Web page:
Monday, October 21, 2013

Review: THE HOUSE OF THE VAMPIRE by George Sylvester Viereck

book cover Original Publication Date: 1907

Genre: horror

Topics: vampires, love, art

Review by heidenkind:

Ernest is a young writer with great ambition, so he's thrilled when the famous author, Reginald Clarke, offers him a room in his house while Ernest works on the next Great American Novel. Weirdly, though, Ernest can never focus on his own work; and in the meanwhile Reginald Clarke's most recent writings seem to be taken directly from Ernest's ideas, even though he never told anyone about them. Will Ernest's girlfriend and bestie be able to rescue him from Reginald Clarke's clutches before he loses his talent and writing ability forever?

When Chris reviewed The House of the Vampire here last year, I immediately knew I wanted to read it. A psychic vampire who steals people's ideas? Sounds like a few professors I've known (haha, I kid—but the relationship between Clarke and Ernest does have a very mentorship-gone-wrong feeling to it that sometimes happens in academia).

Despite Chris's review, though, The House of the Vampire wasn't exactly what I was expecting. I was thinking Reginald Clarke's house would be chock full of young artists participating in a bacchanal free-for-all, but instead Reginald Clarke—he's always referred to by both his first and last names—very monogamously focuses on destroying one artist's life at a time.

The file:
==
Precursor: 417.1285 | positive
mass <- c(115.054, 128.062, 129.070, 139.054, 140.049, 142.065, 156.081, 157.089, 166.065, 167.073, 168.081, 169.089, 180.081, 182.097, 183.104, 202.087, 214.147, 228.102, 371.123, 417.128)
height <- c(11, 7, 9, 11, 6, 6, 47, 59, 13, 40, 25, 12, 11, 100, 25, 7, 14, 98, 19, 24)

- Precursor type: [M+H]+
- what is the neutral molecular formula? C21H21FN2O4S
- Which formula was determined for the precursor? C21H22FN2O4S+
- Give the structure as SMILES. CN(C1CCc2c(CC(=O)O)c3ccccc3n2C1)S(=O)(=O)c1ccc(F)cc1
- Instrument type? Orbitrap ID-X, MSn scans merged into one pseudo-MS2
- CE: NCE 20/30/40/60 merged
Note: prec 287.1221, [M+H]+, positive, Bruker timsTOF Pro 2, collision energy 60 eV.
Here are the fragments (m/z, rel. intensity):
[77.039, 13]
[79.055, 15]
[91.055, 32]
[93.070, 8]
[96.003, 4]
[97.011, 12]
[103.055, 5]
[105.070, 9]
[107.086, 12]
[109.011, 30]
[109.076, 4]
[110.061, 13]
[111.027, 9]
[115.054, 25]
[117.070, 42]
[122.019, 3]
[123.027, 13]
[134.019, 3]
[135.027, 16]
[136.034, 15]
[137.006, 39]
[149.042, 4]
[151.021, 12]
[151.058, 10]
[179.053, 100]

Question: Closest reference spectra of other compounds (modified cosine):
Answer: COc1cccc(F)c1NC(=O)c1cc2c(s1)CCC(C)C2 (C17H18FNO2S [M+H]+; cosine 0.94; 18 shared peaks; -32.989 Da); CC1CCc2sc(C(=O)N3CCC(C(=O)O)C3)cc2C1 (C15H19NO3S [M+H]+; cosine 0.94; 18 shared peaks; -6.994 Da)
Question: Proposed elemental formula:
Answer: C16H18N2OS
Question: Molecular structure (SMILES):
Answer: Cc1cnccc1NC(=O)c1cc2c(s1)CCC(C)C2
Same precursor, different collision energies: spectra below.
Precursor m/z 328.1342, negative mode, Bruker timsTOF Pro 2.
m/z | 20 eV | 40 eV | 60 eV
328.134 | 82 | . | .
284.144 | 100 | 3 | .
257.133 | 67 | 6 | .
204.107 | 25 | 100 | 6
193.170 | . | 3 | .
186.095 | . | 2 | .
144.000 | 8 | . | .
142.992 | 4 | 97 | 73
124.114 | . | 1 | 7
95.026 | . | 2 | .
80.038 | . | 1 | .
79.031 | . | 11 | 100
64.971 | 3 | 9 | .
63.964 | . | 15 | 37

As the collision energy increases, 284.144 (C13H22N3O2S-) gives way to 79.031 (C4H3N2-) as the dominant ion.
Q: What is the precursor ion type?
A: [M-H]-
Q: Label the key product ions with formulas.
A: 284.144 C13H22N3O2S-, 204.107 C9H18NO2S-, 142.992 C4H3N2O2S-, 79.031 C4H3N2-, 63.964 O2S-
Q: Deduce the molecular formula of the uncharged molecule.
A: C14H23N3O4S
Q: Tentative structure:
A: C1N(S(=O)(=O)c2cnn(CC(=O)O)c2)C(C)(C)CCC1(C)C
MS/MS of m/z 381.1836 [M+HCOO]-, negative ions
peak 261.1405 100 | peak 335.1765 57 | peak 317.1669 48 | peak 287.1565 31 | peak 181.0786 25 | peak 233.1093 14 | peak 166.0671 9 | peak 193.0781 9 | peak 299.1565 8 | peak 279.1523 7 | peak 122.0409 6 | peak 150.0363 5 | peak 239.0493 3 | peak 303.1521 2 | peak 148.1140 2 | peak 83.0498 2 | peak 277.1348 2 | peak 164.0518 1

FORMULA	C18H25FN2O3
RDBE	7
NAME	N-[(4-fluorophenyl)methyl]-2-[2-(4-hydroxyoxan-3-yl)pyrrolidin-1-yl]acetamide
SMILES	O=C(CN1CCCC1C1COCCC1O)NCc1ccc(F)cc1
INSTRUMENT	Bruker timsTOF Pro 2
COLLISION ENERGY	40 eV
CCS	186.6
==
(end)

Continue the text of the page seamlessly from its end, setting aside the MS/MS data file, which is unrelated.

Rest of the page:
There was also less homosexual innuendo than I expected, considering this book is touted at the "first gay vampire book" (aside from, you know, Carmilla). Ernest and his bestie have a rather close relationship, but both he and Reginald Clarke are obviously interested in women; and honestly, in comparison to the Victorian vampire novels I've read, the sexual innuendo in The House of the Vampire bordered on nonexistent. Reginald Clarke's psychic vampirism is a metaphor, of course, just not for sex. Instead, it represents unchecked power. Rather than being modeled off of traditional vampires, Reginald Clarke is more along the lines of Nietzsche's Übermensch, which  Rüdiger Safranski said, "...represents a higher biological type reached through artificial selection and at the same time is also an ideal for anyone who is creative and strong enough to master the whole spectrum of human potential, good and 'evil', to become an 'artist-tyrant'." (Wikipedia) That's a pretty close description of Reginald Clarke, and I would say that it's clear George Sylvester Viereck was not a proponent of Nietzsche's philosophy IF I didn't also know he was a full-on Nazi. Interesting dichotomy of belief there.

I was also pleasantly surprised—even shocked—at the depth of insight Viereck brought to Ethel, one of Reginald Clarke's former victims and Ernest's muse. She's The House of the Vampire's single major female character, so it's not like the book passes the Bechdel Test or anything; but Viereck does treat her as a 100% human, fully-realized character who drives the actions of the main characters in the second half of the book. She's intelligent, independent, and sympathetic. She might be the best female character written by a man I've ever come across.

Overall The House of the Vampire was a very interesting, entertaining, slightly creepy read. It's more about art and ideas than vampires, but I'm cool with that. Definitely worth checking out.

Download The House of the Vampire by George Sylvester Viereck at Project Gutenberg|Librivox